If You Were Wondering What the Black Swan Event Would Be…
On Thursday morning after the Heels were eliminated from the ACC Tournament and were set to miss the NCAA tournament for the first time in forever, I wrote the following intro for the newsletter:
I, for one, appreciate the Tar Heels willingness to sacrifice their post season hopes and sit out the NCAA tourney to protect the American public. This type of forward-thinking vision makes me proud to be a Tar Heel. I can only hope other schools eight miles away follow suit…
By the end of the day, March Madness had been cancelled. Along with all college spring sports. Along with the NBA season. MLB. Hockey. Golf. Soccer (I’m convinced people that watch soccer in between World Cups also say “covid-19” instead of coronavirus. Take the scarf off, leave the non-prescription glasses at home, shave the beard, order a black coffee or a Bud Light, and simma down now). Every conference I can think of has been cancelled.
In our household this week, we had a very real example of how panic sets in. Thursday night, my wife comes back from the grocery store loaded with toilet paper and paper towels. She had a thousand-yard stare. It was a battle ground in there. “We’re going to ration toilet paper, apparently there’s going to be a shortage.” I was incredulous. Everyone is overreacting. By falling into step with it, we only exacerbate the problem. It becomes a self-fulfilling prophecy. Don’t be an accomplice.
Early the next morning, I’m reading one of a billion articles on coronavirus. It says there’s going to be a shortage of toilet paper. Nah, this is absurd. I move on to the next article. But…what if there is a shortage? I’m not part of the problem, but that doesn’t mean the rest of the country is acting rationally. And if the country is filled with a bunch of crazies like you guys, then maybe the crazies are buying up the toilet paper? I go to Amazon and sure enough, a lot of suppliers are sold out. This was escalating. I click on a supplier with 12 rolls available. “But will that be enough?” Maybe we should get 24 rolls? Or 36? If I wait, will those be sold out in a few minutes? If I come back tomorrow, will the world be out of toilet paper? When will toilet paper be available again?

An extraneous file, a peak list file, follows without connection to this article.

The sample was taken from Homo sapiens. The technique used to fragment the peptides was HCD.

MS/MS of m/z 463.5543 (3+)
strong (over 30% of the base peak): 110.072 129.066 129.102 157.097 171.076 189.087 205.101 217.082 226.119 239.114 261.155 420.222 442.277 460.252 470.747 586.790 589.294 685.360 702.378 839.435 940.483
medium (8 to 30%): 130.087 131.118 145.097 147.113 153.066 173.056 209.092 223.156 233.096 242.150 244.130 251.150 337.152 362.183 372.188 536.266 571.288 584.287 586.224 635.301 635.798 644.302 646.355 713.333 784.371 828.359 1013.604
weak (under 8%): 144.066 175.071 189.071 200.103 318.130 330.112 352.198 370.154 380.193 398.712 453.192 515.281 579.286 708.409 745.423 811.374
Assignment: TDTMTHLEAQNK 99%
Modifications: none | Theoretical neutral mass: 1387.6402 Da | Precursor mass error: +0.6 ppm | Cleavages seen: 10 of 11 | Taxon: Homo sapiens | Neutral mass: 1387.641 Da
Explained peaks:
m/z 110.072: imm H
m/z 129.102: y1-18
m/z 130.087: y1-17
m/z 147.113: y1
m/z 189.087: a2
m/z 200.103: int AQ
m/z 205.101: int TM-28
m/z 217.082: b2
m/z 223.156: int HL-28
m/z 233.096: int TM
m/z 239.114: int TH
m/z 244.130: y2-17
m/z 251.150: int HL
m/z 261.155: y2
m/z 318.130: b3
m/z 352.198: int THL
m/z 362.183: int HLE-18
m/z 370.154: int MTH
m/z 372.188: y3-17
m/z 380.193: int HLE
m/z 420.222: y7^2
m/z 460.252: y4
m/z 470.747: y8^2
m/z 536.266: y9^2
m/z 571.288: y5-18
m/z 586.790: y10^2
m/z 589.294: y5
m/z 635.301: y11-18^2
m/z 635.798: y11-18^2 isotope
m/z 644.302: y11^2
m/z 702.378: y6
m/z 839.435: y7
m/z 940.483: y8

I bought 48 rolls.
And felt totally justified in doing so.
It doesn’t matter if I’m rational if the rest of the world isn’t.
The next morning (and I cannot make this up) we get an automated call from the county water company at 6:30am. The entire county’s water supply has been exposed to E. coli. Stop drinking water immediately. Stop cleaning yourself in it (which fans of irony will love since washing your hands regularly is how to prevent coronavirus). Boil water before using. The next automated call was going to be about zombie sightings, I was sure of it.
I called the wife from the office, “We need bottled water.” She was already in the car with our oldest son, who’s school had just been cancelled. I asked which grocery store she was headed to. “Neither of the two we normally use, they will already be out.” So smart. She was headed into the next county. I imagined a tidal wave of cars a la Mad Max, racing toward the county border. First ones there live, everyone else dies. She pulled into a gas station, thinking they wouldn’t have been looted yet. But she immediately saw a line of people stockpiling water and just kept driving. Grocery stores. Convenience stores. Sold out. She headed to Staples. She must have beat the office crowd because they still had bottled water. Told you she was smart. She loaded up. We would live though the day. We’ll worry about tomorrow if the sun comes up.
With water and toilet paper from Amazon adequately stocked to survive a few days, she headed to a grocery store to buy anything that hadn’t been bought by other customers. All the carts were being used by other customers at 7am. It was a zoo. Everyone had multiple carts, so she and my son grabbed a couple of race car carts intended for kids. She had two, a Panic Cart and a Normal Cart. Panic Cart got bulk, emergency supplies like Mac & Cheese the kids would live off of for months. And a shocking amount of wine. Normal Cart got stuff others were passing over, like avacados and turkey bacon. Our son popped out from around the corner, crazy eyed from the battle, and held up completely random items he had snagged, happy to find anything. “Throw them in the cart and keep grabbing stuff!” She was Platoon Leader mode and was giving orders, not suggestions.